Disney spared no expense on the production and marketing for this film (between $90-120 million was spent) and it was everywhere you looked. Atlantis was expected to be the next great Disney epic and the media and audience lapped the hype up only to be disappointed by the end result. Following Atlantis enthusiast Milo Thatch (voiced by Michael J. Fox) who embarks on a mission to find the lost kingdom, Atlantis is visually stunning and boasts some of Disney’s finest animation. What this film brings in style, it lacks in substance with a script that doesn’t feel finished. We’re presented with an array of one-dimensional characters but the real star of the show is Atlantis’ Princess Kida who is fascinated by the outsiders and wants to form a relationship with the outside world. It’s a shame that Disney hasn’t followed on her legacy in the past few years as she is overlooked in the Disney Princess canon constantly. This is a film that I thoroughly enjoy watching as there are numerous scenes that I hugely appreciate such as the Leviathan attack on the submarine, the scene where Kida is taken over by the protective crystal and the climatic battle in the volcano where Milo faces off the corrupt soldiers. It’s a film that (like 1985’s The Black Cauldron) deserved better writing and fleshed out characters but ultimately falls flat and has become forgotten with time.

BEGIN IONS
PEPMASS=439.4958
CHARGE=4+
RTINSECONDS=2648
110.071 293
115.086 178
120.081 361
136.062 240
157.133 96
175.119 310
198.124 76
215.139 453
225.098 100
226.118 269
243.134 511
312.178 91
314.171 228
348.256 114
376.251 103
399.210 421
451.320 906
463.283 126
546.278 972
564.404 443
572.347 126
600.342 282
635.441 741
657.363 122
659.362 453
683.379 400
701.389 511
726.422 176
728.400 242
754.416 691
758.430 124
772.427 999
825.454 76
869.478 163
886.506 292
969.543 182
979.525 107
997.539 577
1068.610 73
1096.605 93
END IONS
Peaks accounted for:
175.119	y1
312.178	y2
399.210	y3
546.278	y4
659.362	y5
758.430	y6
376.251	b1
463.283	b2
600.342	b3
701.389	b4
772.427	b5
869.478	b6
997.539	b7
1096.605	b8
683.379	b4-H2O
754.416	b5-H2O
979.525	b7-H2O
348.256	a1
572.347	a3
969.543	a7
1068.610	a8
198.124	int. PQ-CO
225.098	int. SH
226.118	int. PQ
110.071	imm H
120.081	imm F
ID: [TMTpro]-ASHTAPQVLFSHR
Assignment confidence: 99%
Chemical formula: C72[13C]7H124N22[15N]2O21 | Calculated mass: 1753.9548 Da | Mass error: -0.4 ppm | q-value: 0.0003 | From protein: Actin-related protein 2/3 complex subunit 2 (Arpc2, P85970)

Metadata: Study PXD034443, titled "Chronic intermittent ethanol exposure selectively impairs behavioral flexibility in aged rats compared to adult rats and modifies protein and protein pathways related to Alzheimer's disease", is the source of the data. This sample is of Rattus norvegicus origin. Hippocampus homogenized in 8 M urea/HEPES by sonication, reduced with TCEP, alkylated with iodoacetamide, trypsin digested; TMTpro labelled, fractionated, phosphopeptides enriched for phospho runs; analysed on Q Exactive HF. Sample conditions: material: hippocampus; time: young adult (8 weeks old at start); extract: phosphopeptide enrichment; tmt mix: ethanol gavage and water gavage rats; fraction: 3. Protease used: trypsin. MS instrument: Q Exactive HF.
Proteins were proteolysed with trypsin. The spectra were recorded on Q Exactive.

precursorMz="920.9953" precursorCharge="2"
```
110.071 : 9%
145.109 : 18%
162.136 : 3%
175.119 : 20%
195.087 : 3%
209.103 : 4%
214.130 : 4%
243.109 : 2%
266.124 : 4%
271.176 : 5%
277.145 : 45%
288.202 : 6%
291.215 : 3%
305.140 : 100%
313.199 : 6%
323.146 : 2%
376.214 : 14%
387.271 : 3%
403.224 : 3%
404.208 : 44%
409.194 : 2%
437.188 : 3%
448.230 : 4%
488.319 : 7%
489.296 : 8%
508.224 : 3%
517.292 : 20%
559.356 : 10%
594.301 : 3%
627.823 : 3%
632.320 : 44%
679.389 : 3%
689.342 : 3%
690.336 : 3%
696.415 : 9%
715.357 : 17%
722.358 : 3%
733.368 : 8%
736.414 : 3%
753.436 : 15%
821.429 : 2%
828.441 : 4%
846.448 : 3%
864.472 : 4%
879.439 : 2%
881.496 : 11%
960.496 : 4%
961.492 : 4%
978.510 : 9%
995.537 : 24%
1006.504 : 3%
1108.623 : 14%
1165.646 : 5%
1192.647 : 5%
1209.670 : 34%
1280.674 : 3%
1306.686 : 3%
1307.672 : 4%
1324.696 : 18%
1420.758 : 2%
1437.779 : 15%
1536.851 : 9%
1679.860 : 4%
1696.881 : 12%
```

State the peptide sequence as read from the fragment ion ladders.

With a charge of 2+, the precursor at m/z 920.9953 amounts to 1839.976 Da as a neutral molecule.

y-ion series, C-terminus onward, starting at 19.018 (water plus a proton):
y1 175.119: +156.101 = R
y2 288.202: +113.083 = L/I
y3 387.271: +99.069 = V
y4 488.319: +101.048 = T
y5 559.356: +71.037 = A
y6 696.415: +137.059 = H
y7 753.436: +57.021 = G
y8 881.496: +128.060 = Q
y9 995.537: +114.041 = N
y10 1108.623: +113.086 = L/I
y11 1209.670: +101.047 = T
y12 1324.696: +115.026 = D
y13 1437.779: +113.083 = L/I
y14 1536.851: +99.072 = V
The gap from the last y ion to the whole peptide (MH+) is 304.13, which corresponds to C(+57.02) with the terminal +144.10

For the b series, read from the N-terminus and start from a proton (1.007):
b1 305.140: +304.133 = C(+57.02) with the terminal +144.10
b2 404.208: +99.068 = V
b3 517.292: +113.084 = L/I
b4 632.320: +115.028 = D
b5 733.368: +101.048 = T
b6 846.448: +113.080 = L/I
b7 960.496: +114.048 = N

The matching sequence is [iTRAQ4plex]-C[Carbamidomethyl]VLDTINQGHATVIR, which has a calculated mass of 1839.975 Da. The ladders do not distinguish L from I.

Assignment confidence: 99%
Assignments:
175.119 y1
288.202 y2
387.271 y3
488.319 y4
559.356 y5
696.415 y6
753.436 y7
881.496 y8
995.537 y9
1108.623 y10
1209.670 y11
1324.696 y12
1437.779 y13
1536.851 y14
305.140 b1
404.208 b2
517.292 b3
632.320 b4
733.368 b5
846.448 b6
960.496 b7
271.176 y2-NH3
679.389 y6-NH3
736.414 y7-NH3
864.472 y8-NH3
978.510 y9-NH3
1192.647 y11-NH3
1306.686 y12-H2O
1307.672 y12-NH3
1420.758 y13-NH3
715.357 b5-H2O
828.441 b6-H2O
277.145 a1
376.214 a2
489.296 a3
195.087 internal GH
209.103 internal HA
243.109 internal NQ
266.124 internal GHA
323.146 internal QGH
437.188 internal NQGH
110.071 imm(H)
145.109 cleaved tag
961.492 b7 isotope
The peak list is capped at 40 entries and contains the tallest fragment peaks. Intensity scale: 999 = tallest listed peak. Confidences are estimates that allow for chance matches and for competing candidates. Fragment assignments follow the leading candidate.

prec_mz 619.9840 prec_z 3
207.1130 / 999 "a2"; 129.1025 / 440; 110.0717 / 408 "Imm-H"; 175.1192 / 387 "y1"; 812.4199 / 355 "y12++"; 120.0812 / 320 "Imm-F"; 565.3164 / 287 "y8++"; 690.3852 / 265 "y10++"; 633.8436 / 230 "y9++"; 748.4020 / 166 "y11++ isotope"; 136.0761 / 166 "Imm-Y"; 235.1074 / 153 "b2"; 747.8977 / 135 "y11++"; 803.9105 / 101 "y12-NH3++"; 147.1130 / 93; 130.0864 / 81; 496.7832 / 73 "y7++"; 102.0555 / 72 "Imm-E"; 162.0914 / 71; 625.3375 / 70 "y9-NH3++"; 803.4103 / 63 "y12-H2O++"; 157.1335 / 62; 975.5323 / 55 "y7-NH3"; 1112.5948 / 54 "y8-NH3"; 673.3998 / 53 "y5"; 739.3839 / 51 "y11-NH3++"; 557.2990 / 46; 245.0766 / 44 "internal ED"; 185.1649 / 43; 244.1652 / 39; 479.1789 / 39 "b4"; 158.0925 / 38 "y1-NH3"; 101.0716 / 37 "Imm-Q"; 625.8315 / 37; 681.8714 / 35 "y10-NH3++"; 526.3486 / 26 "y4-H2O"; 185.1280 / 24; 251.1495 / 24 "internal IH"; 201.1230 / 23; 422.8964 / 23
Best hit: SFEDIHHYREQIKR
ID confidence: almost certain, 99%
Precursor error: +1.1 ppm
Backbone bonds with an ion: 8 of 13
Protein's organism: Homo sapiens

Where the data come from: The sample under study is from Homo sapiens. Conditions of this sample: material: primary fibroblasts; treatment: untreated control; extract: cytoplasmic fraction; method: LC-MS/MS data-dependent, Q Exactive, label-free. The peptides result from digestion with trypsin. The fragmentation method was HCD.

42) Lilo & Stitch (2002)